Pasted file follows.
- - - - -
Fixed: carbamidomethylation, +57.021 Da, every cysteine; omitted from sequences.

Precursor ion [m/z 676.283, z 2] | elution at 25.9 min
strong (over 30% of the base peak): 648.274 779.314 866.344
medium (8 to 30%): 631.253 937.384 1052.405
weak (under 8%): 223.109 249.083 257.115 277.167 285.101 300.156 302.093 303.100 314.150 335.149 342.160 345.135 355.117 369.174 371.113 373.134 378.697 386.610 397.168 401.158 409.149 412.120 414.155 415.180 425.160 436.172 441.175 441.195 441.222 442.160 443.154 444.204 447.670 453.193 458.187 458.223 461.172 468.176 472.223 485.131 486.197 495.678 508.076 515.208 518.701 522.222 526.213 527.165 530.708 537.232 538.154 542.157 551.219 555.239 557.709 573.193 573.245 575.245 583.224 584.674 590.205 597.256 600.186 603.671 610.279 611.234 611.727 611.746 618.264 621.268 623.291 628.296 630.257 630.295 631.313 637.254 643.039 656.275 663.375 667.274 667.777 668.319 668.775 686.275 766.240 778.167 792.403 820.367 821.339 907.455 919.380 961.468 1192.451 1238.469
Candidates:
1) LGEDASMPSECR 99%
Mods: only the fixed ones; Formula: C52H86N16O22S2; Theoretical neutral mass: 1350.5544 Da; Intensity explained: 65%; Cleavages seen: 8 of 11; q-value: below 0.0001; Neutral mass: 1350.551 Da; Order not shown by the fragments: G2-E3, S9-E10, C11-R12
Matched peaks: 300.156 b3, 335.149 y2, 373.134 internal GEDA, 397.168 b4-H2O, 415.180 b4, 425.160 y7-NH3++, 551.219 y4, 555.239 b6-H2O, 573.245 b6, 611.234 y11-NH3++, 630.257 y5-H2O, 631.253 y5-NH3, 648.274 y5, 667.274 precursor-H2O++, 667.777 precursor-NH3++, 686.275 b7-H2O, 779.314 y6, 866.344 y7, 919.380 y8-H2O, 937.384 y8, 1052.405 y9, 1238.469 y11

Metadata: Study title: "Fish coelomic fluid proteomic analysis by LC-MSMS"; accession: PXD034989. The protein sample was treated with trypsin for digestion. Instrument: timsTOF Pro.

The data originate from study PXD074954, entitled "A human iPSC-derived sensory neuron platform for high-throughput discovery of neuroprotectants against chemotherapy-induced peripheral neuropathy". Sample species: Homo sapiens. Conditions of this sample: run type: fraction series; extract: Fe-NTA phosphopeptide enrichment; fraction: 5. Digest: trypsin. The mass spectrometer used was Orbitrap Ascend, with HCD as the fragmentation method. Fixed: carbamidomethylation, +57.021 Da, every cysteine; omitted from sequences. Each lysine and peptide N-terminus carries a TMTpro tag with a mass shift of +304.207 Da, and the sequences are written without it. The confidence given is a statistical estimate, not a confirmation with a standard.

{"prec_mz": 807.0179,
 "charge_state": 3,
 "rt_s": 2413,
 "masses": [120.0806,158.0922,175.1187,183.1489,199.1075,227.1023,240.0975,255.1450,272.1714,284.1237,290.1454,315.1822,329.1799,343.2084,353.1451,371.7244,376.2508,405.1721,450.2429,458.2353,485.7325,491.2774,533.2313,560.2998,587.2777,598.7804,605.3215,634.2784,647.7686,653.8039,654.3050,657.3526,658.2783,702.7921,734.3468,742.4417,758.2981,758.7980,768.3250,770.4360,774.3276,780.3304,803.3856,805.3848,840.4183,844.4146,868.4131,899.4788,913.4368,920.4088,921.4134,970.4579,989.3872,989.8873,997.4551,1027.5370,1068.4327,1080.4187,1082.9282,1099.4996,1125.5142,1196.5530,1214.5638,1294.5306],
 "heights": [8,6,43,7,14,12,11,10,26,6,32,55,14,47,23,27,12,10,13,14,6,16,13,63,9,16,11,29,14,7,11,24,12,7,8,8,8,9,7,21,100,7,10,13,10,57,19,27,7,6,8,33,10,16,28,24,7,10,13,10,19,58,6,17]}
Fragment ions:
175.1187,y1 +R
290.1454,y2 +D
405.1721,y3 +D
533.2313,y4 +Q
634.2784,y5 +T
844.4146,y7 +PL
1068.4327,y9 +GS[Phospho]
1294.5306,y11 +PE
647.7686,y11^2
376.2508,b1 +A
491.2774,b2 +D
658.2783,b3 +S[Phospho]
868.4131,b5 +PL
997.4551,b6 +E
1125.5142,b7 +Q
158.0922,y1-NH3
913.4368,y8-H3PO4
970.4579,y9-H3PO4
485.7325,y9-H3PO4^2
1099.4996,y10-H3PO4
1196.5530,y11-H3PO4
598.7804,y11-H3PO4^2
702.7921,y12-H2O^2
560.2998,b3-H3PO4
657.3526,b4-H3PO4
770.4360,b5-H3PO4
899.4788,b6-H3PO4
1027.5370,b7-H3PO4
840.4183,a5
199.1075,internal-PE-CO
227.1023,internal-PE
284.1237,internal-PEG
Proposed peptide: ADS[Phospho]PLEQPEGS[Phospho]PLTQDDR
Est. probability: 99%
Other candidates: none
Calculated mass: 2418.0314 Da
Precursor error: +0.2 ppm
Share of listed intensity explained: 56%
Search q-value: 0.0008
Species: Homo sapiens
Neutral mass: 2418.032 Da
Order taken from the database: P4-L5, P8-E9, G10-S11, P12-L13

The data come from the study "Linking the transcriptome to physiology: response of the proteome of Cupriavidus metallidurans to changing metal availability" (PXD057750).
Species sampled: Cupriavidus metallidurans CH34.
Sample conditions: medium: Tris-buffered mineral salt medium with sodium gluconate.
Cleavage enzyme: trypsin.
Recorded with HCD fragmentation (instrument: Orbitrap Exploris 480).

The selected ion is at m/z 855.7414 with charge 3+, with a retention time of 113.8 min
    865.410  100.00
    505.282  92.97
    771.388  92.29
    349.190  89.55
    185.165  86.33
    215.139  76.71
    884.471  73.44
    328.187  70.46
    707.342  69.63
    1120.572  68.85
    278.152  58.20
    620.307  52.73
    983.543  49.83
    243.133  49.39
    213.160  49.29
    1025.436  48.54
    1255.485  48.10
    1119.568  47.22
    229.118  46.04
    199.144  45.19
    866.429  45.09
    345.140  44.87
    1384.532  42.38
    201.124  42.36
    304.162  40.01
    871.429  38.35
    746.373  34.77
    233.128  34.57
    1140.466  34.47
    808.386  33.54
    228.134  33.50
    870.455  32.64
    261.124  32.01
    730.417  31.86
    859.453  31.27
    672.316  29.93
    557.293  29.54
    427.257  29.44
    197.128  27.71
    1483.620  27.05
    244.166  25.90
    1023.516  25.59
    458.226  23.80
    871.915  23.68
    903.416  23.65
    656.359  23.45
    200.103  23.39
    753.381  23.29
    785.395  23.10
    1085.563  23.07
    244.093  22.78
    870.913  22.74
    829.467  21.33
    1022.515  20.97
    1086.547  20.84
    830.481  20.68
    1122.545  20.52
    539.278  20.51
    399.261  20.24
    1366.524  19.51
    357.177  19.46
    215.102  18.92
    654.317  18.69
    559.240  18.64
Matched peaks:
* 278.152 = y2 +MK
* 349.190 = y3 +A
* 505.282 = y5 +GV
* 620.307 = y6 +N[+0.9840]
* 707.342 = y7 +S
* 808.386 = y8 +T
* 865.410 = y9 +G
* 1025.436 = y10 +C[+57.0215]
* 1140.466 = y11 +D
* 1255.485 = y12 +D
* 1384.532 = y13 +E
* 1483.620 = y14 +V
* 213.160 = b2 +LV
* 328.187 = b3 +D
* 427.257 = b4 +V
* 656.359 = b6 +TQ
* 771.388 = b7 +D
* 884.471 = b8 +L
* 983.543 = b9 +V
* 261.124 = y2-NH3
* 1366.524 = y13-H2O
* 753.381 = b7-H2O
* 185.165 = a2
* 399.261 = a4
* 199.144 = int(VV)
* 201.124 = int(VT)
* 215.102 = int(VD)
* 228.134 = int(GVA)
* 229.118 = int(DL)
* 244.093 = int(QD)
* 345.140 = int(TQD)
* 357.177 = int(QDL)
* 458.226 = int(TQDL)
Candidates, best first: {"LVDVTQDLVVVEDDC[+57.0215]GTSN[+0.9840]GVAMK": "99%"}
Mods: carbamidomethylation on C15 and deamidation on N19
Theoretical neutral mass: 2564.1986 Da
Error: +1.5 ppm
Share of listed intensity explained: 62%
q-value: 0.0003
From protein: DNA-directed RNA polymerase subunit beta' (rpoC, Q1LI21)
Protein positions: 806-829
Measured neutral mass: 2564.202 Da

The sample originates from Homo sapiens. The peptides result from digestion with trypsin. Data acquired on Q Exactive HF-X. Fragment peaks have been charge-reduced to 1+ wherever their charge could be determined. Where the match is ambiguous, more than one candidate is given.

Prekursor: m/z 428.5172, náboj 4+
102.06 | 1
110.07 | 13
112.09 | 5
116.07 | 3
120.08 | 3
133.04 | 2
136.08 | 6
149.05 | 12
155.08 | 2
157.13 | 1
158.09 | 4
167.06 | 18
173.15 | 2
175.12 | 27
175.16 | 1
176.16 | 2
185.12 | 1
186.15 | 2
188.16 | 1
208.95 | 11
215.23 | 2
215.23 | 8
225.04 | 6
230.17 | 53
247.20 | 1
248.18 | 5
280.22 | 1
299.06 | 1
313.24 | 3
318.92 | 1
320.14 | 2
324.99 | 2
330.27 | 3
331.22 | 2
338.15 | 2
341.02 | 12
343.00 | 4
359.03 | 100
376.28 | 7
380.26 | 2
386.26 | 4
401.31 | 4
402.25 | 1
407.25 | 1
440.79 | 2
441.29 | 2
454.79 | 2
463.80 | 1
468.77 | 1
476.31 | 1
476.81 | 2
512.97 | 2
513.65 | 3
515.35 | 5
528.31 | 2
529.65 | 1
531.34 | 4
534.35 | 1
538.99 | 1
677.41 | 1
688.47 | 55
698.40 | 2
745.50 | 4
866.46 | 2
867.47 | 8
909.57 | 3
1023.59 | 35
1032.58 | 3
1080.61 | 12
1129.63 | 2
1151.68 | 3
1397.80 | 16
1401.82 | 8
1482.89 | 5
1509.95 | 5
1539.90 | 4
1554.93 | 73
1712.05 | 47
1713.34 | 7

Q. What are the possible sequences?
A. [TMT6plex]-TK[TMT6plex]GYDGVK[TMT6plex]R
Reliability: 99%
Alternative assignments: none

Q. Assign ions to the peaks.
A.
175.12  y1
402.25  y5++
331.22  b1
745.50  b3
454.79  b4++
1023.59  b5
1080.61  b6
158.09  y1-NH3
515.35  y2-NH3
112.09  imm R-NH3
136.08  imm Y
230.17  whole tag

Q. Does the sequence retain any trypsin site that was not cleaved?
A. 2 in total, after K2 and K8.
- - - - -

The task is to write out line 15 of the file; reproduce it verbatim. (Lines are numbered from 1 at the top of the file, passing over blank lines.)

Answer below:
 "masses": [120.0806,158.0922,175.1187,183.1489,199.1075,227.1023,240.0975,255.1450,272.1714,284.1237,290.1454,315.1822,329.1799,343.2084,353.1451,371.7244,376.2508,405.1721,450.2429,458.2353,485.7325,491.2774,533.2313,560.2998,587.2777,598.7804,605.3215,634.2784,647.7686,653.8039,654.3050,657.3526,658.2783,702.7921,734.3468,742.4417,758.2981,758.7980,768.3250,770.4360,774.3276,780.3304,803.3856,805.3848,840.4183,844.4146,868.4131,899.4788,913.4368,920.4088,921.4134,970.4579,989.3872,989.8873,997.4551,1027.5370,1068.4327,1080.4187,1082.9282,1099.4996,1125.5142,1196.5530,1214.5638,1294.5306],